In the early centuries of Arab rule there emerged various vocalization systems to assist the reading and pronunciation of the unvowelled Arabic, Hebrew and Syriac scripts. What finally emerged for Syriac, were two different systems, one used by West Syrians and Maronites (the so-called Jacobite vowel signs); and the other employed by East Syrians (the so-called Nestorian vowel signs); the former consist of symbols derived from Greek letters, the latter of different combinations of dots.
The scope of Syriac literature
Syriac literature covers a wide area both in time and in space, and provides by far the largest body of Aramaic literature that spans from the second to the twentieth century. Dr. Brock divides this main body of Syriac literature into four distinctive periods. Here I closely follow Brock’s own division and classification of Syriac literature.
(i) The beginnings, in the second and third centuries A.D. Only a few works have survived from this period. They include the following: The Book of the Laws of Countries by a pupil of Bardaisan ‘The Aramean Philosopher’ (died 222); a collection of lyric poems known as Odes of Solomon ; and the Acts of the Apostle Thomas together with a few other texts including among them the earliest translation of the Bible (Old Testament and Gospels).7
(ii) The fourth to seventh centuries (the golden age of Syriac literature). In this period many great writers and outstanding poets of literary merit emerged, (and to use Dr. Brock’s words) and “it can be fairly said that it is in Syriac that the best Aramaic literature, qua literature, can be found.”
In the fourth century two great writers appear: Aphrahat, “the Persian Sage” who has an elegant style and carefully balanced phrases as well as other technical devices to highlight significant passages. Many examples of this very sophisticated prose style can already be found in his 23 Demonstrations covering a variety of special topics, and often touching on Jewish-Christian relations. Along with Aphrahat, we have the genius Ephrem of Nisibis (died 373) who is undoubtedly the best representative of early Syriac Christianity and finest of all Syriac poets. He combines in a unique way the roles of both poet and theologian. Ephrem, produced a massive collection of poems, and there survive over 500 religious lyrics of great beauty and profound spiritual insight. Besides being an outstanding poet, Ephrem a lso wrote a number of prose commentaries on the Bible and several narrative poems.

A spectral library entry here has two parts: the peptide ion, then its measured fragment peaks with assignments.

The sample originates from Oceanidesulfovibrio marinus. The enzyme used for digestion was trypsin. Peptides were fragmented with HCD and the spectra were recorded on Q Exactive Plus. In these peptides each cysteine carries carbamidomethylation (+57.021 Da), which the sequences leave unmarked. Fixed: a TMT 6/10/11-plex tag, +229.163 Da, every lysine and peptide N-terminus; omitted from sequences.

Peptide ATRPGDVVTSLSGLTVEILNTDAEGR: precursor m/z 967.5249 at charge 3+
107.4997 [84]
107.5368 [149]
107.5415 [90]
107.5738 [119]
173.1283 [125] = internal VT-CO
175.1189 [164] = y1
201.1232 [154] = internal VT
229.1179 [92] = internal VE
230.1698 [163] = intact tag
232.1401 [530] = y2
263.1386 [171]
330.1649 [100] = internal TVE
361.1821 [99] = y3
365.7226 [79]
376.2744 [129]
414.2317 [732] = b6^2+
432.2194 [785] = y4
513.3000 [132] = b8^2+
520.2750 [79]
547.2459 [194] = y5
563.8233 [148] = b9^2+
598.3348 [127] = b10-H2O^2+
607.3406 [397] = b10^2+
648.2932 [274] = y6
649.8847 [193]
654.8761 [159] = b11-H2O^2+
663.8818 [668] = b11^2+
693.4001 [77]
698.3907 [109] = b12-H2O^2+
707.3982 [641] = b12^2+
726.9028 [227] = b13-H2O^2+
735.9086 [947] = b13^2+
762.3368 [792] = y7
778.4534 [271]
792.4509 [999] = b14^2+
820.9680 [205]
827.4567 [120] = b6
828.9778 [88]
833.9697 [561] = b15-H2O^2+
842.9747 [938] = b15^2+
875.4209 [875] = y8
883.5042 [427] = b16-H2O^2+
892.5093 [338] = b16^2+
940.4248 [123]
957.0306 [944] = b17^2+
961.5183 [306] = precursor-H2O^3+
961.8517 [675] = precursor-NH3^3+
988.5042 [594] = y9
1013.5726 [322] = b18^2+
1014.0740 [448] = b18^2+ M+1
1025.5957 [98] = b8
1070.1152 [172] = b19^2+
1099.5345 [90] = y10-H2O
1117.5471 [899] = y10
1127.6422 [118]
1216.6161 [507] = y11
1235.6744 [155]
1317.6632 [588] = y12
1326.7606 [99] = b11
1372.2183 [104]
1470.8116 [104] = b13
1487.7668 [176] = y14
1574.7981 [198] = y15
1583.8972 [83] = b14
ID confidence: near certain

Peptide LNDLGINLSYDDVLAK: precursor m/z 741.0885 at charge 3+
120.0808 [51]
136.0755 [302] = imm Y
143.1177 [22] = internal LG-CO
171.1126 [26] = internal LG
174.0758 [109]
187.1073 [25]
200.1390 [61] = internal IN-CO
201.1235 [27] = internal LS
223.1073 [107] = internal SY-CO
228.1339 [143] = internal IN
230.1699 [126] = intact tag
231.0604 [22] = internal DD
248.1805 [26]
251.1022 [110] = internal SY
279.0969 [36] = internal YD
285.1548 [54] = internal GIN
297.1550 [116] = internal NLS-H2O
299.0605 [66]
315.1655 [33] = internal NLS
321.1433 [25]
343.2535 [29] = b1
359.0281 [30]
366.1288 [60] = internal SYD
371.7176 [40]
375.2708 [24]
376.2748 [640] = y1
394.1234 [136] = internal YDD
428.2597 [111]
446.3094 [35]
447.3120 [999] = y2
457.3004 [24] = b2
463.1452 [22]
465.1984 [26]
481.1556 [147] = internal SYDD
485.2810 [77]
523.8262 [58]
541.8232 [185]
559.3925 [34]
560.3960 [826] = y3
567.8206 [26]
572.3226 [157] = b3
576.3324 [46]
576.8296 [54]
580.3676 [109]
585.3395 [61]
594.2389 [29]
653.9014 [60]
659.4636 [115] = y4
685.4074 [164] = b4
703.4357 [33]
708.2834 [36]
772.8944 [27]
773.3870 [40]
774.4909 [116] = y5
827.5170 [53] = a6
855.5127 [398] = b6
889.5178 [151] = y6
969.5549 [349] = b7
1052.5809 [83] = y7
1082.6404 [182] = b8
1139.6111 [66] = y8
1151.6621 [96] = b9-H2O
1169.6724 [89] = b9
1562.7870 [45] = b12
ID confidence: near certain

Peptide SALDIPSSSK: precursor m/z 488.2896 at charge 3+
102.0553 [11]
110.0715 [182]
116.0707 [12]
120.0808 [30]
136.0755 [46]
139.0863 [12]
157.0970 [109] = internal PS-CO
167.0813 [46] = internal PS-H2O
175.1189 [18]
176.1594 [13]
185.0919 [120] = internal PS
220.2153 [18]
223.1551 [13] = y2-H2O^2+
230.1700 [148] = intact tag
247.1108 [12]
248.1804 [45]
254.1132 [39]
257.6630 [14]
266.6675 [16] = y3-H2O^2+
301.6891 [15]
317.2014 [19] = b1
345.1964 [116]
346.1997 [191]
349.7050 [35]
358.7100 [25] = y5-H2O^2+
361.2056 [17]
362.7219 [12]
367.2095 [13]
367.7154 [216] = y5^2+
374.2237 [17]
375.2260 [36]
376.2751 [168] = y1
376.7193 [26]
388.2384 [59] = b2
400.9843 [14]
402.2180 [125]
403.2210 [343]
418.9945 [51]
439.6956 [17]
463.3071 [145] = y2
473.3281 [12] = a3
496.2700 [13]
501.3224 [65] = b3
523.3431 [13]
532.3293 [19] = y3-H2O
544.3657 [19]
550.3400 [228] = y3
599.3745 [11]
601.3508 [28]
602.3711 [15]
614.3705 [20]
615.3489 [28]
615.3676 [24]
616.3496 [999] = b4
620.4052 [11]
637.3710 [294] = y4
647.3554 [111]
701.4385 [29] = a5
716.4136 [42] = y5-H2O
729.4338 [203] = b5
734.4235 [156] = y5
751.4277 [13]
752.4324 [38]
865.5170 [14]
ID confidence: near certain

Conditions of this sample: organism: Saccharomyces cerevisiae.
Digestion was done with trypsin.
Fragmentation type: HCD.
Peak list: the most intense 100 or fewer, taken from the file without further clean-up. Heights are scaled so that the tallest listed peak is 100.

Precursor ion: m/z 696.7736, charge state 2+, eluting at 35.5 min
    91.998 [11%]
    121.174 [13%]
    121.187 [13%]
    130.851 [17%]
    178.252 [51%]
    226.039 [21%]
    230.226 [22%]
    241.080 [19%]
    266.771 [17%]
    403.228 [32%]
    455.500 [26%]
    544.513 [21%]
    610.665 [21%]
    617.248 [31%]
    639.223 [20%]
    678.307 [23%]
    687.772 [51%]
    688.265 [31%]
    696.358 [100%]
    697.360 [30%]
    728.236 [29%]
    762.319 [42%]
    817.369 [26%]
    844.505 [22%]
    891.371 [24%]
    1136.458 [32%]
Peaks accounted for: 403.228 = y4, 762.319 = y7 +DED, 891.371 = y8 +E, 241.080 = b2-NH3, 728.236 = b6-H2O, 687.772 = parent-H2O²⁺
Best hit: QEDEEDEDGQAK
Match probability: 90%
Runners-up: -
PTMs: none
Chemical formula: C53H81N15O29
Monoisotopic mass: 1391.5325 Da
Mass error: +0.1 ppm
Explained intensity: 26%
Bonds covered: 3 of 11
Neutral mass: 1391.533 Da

By no means all Syriac literature is religious in character. Prose literature of this period covers a very wide range of subjects, history, geography, law, philosophy, medicine, astronomy, as well as hagiography, theology, liturgy and biblical interpretation. During this period there were many translations into Syriac, mostly from Greek but also a few from middle Persian (e.g. the earlier version of Kalilah and Dimnah, a famous collection of tales of Indian origin). After the Semitic creativity until the fourth century, Greek influence becomes much more noticeable in the fifth and sixth centuries; in prose, both style and thought patterns are affected, but in poetry much less so. The place of poetry has always been very prominent within Syriac literature as a whole; and notable among the poets of this era is Jacob of Serugh (as a pupil) and Narsai (as a teacher) who were both associated with the famous ‘Persian School’ at Edessa. In 489, the emperor Zeno had closed the school, which was forced to move to safety within the Persian Empire to the town of Nisibis. Both authors, Jacob and Narsai produced large collections of fine verse homilies mainly on biblical themes. Jacob however, at times writes with a mystical intensity, whereas Narsai is largely a didactic poet. Amongst the excellent poetry of this golden age of Syriac literature many delightful dialogue poems are sadly anonymous. In these, personifications of two biblical characters conduct a lively argument in alternating stanzas. The origins of this genre can be traced back to the very beginnings of Mesopotamian literature and it remains popular to the present day.